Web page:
“I had heard that Mark Twain’s father and mother, John Clemens and his wife, had lived near the internationally famous Sgt. Alvin C. York, in the Pall Mall community of the Tennessee mountain county of Fentress,” says John Rice Irwin, founder of the Museum of Appalachia.
“It is a matter of factual history that John Clemens owned much land in that county, and that he was an official in Jamestown, the county seat. He was the postmaster there, and then he moved to Pall Mall on the Wolfe River, and he also opened the post office there.
“Once while visiting Sgt. York’s son Andrew, I asked about the old log cabin which I’d heard was once occupied by the Clemens family. Andrew was very familiar with it, he said, and he volunteered to take me to it.
“Just two miles north of the old York home, we came upon a tiny one-room log cabin, sitting in an open field, but near a wooded area. This was about 1990, and the structure was quite sound. It was located on property belonging to Ernest Buck, who was not home at the time; but Andrew and I walked over to the forlorn little house, and I took several pictures.
“Some two or three years later, I was speaking to a civic group in Maryville, and I was talking about so much of the largely unknown history of the region, and I mentioned this historic little cabin. After the program, a man named David Buck introduced himself to me. He stated that the cabin to which I alluded was on his father’s property and that it did indeed once serve as the home of John Clemens. He agreed to go with me to talk with his father, Ernest Buck, along with Dean Stone, editor of the Maryville Times. Dean had invited me to speak to the group.
“It took us nearly a year to find a time when the three of us could make the trip—in August, 1995. We found the elder Buck (Ernest) to be a most friendly and knowledgeable person, and one who was keenly interested in all aspects of local history. He had traced the Buck family back six generations to the 1750s.
“Ernest was a graduate of Lincoln Memorial University, and had lived in D.A.R. Hall, the same place, the same floor, and maybe event the same room, as where I roomed several years later. He’s a great farmer, gardener, and along with his wife Grace, a pillar of the community—and most respected, I’m informed.
“According to Ernest, the foremost local historians agree that Mark Twain’s father and mother once lived there, and he produced local history books to verify this. He also told me of the local tradition to that effect.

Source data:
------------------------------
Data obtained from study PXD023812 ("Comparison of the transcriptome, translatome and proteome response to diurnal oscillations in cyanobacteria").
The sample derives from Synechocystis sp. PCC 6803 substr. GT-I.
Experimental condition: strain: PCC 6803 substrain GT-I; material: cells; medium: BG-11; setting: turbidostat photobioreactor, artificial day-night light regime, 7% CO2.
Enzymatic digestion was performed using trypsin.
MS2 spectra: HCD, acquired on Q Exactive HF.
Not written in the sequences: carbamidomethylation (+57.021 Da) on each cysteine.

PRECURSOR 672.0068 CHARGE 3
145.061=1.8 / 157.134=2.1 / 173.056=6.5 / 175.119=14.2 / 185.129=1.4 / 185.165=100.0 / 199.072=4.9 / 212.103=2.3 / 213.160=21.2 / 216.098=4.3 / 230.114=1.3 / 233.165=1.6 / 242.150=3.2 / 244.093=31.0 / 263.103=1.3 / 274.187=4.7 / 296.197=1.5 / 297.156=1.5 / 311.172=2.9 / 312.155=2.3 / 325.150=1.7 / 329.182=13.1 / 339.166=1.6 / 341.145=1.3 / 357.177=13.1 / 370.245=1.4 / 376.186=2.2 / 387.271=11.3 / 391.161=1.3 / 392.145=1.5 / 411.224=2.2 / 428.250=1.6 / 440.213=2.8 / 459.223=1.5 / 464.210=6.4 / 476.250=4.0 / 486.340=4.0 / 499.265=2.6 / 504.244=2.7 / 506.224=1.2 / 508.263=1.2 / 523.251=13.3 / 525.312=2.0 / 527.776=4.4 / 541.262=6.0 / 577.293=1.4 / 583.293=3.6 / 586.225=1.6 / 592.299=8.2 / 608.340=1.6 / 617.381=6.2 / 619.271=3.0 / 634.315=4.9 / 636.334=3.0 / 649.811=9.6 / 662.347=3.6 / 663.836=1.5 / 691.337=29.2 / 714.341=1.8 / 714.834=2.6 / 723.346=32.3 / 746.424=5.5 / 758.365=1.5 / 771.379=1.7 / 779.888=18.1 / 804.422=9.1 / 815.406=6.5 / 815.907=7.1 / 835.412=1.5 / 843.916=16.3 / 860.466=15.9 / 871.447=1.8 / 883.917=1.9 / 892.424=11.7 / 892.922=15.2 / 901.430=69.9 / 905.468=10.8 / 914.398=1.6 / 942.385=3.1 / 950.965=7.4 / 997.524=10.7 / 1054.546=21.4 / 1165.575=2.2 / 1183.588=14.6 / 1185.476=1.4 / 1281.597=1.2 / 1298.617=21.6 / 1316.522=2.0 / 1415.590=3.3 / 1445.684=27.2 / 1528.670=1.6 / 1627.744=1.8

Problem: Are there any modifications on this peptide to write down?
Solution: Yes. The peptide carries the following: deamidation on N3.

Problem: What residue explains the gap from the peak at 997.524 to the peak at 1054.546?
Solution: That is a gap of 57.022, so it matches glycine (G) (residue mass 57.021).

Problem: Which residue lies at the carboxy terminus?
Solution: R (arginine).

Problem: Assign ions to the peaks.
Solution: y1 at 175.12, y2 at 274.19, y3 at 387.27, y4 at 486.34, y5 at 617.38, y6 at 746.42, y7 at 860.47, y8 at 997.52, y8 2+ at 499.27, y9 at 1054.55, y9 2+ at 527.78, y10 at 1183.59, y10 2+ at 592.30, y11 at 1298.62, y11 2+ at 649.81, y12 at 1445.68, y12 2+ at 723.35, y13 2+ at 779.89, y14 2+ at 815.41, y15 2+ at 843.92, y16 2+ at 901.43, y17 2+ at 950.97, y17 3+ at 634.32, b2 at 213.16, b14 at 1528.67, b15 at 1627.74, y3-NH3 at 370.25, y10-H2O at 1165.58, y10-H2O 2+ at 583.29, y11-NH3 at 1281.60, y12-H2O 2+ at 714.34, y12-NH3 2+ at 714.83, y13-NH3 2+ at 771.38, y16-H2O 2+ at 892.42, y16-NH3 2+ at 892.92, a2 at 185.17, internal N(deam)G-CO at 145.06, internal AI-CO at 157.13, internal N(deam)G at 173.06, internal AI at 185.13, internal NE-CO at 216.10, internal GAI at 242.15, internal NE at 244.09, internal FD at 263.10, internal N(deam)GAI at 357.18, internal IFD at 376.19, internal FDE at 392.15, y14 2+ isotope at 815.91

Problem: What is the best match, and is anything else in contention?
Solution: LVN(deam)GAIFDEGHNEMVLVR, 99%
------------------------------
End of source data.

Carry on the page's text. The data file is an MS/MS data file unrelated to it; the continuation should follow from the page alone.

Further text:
“’My daddy died when I was very young, and I went to live with my daddy’s sister, Minnie Buck Greer and her husband, Marion Greer. That was about 1921, and they lived near here. I was walking along with my uncle one day, and we walked past that old house, and Uncle Marion pointed to it and said the house was over 100 years old and that a famous family had once lived there—and I think he told me the name of the family, but I was just a child and didn’t learn until years later that it was the Mark Twain family. The original cabin had a stick and mud chimney, but in 1905 a man named R.G. Crouch built the rock chimney that’s there now.
“’I moved there in 1931 to live with my mother (Dollie Sharp Buck) who had recently moved there. She lived there from ’31 until `948, and a Betram Reynolds moved in and lived there from ’48 until 1951.’
“The following comments from Ernest regarding the Clemens family and the log cabin are based, I believe, on both oral and written history—from the people of that region.
“’John Clemens came from Celina (the home of Cordell Hull) in 1826 or 1827. He stayed there for four years, and then he came down here. They called this Possum Trot in 1832. He had a wife and four children at the time, but they said she wouldn’t come with him. She didn’t want to come out here in the wilderness, and she’s supposed to have said that she was tired of having a child every year.
“’They also said that John Clemens was working on a perpetual motion machine, and that he wanted to be in a place where he could concentrate. He founded the Pall Mall Post Office and served as the first postmaster there.
“’His wife and children joined him here at Possum Trot and moved into the little log house with him. Three of his children went to school here—at a school called Mt. Vernon.
“’John Clemens sold out to the Berry Gatewood family and went to Missouri. Some say that Mark Twain was born here and was taken to Missouri as a child, but most people say he was born a few months after his parents moved there.
“’Some people thought the cabin had been moved a little ways from its first location, but that’s not right. I’m sure that it was never moved ‘til you [John Rice Irwin] moved it.’
“The cabin had become severely damaged in the last four or five years. The cabin leaned to such an extent as to allow all the water draining from the northeast side of the roof to fall directly onto the logs on that side. Hence many logs were totally rotted. It would soon have fallen and been impossible to restore. I think that is why Ernest and Grace agreed to let me have the cabin. Also, they had recently visited the Museum of Appalachia (unbeknownst to me) and were much impressed, they said.
“I took my crew of workers, two trucks, and a trailer to take down the cabin on a very hot day—August 29, 1995. They went back a couple of days later and got the chimney.”